Amrita Jaurre was on an eight-hour Jet Airways flight from Delhi to London Heathrow when waste from the aircraft’s toilet began seeping into the cabin.
The 27-year-old office worker from London complained to a flight attendant after a pungent smell began to spread through the plane.
But she claims that despite the airline worker “gagging” at the toilet’s smell when he went to check on it, he merely responded by putting down newspaper and spraying air freshener.
She took pictures of the shocking incident on February 15, which show where the cabin’s carpet became soaked by foul-smelling water.
She is now seeking monetary compensation from the airline after they responded to her subsequent complaints with the offer of airmiles.
She told the Standard:
“It was disgusting. The liquid had a urine-like smell. The whole situation was just awful – the way they dealt with it from beginning to end. I am a frequent flier and I have flown with budget airlines and had a better experience.”
Describing the moment she first realised the plane had flooded, she said:
“I sat down and my feet got damp. I thought maybe someone had spilled something.
“I noticed this massive wet patch was forming. Then the other passengers noticed it. We all complained to the flight attendant who did not really pay much attention – it took a couple of complaints before he had a look.
“He had obviously smelled something that was quite grim because he was suddenly gagging. The wet patch was getting bigger and bigger. His way of dealing with it was putting down newspapers, but it was really starting to smell.”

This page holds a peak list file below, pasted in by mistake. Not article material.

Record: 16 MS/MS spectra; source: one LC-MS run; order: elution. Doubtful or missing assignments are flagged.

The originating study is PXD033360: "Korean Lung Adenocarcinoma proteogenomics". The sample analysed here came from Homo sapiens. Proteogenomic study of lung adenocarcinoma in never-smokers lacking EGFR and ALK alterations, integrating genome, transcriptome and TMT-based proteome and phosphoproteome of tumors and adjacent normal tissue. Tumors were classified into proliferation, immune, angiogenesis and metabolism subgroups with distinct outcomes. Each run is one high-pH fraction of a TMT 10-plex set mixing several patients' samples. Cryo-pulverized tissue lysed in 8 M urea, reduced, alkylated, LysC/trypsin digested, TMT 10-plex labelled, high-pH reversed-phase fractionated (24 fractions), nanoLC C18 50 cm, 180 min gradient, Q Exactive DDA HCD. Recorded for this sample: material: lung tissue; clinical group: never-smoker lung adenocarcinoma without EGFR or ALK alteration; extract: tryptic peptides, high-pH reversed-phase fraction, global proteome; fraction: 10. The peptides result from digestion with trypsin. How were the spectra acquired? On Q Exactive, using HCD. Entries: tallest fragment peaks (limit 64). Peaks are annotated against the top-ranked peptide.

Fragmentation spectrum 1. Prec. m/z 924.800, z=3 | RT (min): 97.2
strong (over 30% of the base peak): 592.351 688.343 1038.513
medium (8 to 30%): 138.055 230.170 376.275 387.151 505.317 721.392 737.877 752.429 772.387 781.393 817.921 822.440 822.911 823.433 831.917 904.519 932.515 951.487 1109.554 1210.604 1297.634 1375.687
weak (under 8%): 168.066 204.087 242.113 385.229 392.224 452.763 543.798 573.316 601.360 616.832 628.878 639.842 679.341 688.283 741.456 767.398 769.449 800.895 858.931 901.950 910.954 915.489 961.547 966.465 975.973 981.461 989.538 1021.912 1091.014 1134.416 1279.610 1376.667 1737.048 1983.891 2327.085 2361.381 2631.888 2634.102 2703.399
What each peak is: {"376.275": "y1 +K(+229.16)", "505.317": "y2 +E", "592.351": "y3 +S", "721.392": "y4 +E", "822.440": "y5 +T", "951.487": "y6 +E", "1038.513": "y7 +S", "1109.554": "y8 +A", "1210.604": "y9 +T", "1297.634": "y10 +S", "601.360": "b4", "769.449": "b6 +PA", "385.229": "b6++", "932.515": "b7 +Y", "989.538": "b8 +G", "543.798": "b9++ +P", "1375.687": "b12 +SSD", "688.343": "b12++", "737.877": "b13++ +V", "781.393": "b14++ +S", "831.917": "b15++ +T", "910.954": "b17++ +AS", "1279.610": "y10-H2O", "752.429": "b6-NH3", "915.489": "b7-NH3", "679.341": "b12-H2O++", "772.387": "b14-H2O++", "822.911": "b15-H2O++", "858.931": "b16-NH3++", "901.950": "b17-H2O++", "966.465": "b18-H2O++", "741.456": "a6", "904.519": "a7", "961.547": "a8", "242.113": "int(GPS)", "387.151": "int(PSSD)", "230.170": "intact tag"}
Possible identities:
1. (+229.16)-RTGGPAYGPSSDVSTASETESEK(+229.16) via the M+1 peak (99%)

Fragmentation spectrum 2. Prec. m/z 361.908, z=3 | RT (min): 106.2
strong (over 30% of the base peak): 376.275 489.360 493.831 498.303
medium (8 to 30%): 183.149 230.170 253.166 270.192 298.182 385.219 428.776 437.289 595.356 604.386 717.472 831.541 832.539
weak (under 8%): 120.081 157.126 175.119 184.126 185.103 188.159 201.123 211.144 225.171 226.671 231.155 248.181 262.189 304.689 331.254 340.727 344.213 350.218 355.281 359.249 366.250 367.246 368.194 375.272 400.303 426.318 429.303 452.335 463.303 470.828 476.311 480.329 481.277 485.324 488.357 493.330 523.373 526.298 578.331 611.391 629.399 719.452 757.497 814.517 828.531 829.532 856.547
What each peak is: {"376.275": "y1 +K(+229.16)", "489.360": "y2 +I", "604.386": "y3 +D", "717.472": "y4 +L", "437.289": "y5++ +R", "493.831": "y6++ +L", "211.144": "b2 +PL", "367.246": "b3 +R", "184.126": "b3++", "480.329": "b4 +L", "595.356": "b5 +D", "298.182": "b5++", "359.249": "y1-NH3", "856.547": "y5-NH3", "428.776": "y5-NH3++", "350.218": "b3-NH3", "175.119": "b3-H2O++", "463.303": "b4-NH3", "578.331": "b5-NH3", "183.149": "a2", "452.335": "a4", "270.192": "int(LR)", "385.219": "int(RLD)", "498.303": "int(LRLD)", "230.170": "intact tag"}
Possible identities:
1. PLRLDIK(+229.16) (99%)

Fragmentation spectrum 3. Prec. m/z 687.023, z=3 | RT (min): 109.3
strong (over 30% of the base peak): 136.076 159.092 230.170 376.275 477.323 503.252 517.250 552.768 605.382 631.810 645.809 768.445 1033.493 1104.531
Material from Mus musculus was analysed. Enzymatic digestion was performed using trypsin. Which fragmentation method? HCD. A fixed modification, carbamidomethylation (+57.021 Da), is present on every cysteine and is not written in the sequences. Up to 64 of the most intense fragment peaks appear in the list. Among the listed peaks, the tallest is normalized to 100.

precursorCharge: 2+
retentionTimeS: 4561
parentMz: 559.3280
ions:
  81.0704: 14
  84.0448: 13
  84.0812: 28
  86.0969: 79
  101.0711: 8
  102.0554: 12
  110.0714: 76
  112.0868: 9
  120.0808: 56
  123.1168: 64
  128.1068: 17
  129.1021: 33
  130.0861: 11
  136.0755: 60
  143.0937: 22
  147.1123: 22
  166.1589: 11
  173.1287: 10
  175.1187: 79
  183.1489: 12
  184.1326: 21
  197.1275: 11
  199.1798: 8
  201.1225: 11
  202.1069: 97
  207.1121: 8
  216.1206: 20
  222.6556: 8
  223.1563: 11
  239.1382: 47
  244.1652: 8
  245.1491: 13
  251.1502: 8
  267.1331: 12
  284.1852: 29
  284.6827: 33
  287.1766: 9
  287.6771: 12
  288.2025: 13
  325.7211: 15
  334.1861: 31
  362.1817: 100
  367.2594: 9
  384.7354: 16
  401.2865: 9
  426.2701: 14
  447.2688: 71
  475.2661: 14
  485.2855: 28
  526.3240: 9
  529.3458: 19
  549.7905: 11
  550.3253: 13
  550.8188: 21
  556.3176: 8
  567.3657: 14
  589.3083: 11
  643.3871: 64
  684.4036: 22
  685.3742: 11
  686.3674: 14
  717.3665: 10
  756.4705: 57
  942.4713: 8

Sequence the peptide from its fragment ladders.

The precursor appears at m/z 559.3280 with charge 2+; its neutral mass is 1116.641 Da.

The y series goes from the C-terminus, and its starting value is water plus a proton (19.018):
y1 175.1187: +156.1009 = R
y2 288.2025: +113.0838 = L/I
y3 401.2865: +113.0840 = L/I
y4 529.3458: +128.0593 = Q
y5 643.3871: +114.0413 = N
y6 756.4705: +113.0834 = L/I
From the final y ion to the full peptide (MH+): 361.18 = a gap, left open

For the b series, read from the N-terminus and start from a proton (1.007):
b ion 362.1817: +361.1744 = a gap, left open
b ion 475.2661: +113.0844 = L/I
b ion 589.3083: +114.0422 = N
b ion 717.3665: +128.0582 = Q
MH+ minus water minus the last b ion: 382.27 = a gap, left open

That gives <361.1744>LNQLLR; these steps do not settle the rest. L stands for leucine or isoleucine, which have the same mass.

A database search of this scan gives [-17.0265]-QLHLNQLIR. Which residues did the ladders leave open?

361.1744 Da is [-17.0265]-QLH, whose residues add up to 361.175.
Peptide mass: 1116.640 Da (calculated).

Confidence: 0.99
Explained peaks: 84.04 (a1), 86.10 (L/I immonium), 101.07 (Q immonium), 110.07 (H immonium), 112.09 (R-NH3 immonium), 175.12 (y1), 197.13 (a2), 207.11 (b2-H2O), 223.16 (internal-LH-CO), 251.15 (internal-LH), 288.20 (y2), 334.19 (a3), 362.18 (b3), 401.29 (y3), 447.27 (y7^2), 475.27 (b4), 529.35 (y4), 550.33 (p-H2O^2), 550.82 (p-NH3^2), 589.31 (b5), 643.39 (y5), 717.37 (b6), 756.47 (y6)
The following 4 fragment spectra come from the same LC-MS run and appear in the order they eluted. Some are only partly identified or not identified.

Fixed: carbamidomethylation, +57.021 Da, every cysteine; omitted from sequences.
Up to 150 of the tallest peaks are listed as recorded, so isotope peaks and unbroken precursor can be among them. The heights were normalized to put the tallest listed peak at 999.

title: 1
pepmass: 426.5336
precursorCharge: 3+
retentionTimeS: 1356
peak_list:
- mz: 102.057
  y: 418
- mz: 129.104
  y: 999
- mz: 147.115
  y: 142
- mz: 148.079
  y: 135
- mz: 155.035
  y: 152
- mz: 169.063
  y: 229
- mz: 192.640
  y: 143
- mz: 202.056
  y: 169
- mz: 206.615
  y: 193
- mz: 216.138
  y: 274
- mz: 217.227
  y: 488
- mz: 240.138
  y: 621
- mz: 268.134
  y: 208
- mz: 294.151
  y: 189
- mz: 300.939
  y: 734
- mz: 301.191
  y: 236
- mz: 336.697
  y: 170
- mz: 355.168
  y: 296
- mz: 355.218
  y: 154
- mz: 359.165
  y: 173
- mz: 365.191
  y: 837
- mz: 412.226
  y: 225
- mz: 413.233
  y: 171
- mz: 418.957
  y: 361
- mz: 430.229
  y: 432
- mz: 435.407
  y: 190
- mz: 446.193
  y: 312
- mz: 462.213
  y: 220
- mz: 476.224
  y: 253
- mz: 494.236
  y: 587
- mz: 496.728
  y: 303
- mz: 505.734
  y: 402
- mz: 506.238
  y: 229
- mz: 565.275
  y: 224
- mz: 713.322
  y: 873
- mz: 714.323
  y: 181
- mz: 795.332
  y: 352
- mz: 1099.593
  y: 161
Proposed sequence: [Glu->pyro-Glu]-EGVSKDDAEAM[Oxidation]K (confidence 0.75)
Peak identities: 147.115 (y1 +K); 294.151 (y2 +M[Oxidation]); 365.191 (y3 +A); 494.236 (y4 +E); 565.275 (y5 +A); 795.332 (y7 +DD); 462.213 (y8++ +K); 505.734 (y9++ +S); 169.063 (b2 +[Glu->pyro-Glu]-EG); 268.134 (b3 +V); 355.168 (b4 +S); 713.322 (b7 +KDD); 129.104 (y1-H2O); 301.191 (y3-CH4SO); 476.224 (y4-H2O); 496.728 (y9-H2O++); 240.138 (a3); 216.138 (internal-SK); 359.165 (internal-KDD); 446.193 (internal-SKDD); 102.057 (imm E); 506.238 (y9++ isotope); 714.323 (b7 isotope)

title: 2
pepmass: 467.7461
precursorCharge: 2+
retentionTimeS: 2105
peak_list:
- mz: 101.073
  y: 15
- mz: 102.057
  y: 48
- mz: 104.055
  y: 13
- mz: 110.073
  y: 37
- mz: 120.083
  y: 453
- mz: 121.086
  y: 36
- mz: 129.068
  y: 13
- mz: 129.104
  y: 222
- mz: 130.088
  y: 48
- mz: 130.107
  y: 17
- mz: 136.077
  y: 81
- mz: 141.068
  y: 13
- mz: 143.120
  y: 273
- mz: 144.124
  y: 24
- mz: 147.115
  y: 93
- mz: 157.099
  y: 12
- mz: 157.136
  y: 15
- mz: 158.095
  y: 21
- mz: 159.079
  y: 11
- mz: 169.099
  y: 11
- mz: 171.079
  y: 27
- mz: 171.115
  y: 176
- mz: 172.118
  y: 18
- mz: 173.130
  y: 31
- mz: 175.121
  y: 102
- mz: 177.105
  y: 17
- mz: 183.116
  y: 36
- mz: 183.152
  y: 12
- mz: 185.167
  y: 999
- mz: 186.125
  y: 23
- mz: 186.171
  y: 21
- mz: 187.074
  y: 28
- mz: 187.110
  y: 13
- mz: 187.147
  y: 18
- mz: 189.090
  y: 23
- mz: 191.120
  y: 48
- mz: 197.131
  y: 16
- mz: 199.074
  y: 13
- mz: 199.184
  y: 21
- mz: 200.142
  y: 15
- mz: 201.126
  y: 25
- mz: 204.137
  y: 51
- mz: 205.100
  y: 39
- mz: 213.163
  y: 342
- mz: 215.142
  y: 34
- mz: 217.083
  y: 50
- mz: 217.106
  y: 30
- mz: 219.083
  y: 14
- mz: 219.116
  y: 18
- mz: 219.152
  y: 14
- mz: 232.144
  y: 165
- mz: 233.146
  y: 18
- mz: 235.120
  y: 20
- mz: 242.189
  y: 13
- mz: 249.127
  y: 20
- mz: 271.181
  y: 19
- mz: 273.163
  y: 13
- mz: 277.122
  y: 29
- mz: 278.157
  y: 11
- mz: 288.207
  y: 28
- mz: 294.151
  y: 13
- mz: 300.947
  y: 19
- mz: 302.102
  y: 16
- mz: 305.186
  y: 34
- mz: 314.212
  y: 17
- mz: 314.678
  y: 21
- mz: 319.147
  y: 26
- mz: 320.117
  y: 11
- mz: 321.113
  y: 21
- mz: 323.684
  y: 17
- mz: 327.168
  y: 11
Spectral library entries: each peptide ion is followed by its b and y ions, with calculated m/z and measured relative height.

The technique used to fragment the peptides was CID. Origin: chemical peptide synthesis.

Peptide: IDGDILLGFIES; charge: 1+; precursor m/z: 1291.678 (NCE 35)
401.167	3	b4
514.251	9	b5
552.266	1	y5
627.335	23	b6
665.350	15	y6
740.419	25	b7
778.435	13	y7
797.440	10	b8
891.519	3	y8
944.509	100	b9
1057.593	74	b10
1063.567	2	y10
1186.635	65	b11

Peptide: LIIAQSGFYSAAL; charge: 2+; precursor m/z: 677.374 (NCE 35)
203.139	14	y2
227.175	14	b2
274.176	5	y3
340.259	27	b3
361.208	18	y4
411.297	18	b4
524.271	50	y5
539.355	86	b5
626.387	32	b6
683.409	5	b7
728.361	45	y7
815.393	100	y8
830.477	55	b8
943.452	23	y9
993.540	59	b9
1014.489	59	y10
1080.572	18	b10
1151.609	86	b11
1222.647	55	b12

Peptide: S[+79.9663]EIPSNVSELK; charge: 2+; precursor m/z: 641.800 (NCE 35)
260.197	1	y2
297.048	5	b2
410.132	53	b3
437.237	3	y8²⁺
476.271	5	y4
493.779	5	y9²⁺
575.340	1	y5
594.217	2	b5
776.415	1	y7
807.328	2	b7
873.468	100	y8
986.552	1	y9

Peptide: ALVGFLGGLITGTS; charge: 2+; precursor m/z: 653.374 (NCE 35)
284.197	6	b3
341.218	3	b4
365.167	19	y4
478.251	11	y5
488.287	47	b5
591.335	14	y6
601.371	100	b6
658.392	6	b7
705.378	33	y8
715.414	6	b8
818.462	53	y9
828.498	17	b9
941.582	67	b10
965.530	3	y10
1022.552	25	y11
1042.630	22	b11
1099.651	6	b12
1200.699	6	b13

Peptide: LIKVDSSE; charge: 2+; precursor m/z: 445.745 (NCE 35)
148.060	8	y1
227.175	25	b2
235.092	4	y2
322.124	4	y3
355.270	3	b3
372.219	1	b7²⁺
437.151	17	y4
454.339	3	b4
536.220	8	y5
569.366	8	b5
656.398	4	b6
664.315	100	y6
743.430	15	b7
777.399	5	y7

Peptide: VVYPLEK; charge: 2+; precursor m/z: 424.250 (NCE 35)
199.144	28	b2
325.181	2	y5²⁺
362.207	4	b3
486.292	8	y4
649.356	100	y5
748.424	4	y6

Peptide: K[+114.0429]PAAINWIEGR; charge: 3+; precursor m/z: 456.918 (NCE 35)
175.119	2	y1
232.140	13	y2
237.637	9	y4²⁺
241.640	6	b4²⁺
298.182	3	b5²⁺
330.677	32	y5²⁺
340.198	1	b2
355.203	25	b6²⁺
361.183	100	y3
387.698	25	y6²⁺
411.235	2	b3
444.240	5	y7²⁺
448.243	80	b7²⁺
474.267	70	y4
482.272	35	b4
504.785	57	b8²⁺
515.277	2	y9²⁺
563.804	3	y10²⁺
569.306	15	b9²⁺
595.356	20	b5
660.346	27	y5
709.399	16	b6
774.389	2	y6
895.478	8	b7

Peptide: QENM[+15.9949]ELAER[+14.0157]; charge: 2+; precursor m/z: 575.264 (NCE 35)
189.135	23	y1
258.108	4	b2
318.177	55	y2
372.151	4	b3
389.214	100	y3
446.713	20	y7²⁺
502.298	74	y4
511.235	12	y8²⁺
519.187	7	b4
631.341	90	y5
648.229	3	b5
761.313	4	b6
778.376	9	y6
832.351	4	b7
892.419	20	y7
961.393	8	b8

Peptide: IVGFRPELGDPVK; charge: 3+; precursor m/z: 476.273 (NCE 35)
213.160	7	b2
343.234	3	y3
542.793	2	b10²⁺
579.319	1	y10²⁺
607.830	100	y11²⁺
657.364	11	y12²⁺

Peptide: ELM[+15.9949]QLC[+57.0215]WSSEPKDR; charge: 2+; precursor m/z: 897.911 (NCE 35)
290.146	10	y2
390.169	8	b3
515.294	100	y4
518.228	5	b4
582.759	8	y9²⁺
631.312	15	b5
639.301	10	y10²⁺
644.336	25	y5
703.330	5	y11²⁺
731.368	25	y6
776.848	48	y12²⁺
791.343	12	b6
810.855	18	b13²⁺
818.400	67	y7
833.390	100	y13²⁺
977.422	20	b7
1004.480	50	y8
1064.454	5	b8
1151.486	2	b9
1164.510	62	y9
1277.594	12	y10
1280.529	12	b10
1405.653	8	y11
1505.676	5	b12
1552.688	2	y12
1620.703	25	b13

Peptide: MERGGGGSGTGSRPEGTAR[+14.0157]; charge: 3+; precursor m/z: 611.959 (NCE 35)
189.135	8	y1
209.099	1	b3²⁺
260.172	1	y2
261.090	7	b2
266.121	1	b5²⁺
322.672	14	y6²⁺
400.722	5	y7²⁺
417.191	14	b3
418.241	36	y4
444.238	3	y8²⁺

A spokesman for the airline insisted the water was “only from the sink” as human waste was “carried by a separate system”.
He said the leak was caused by “reverse drainage from the sinks”.
“Jet Airways regrets any inconvenience caused to guests on board flight 9W121 DEL – LHR dt.,Feb 15, 2015, on account of reverse drainage from the sinks on board the aircraft.
“As per our investigation, the overflow was only of water from the sink. All human waste is carried by separate system and lines which functioned normally during the flight.
The news comes days after reports that a British Airways plane was forced to turn back to Heathrow because of a “smelly poo” in one of the aircraft’s toilets and BA rescheduled the flight for the following day.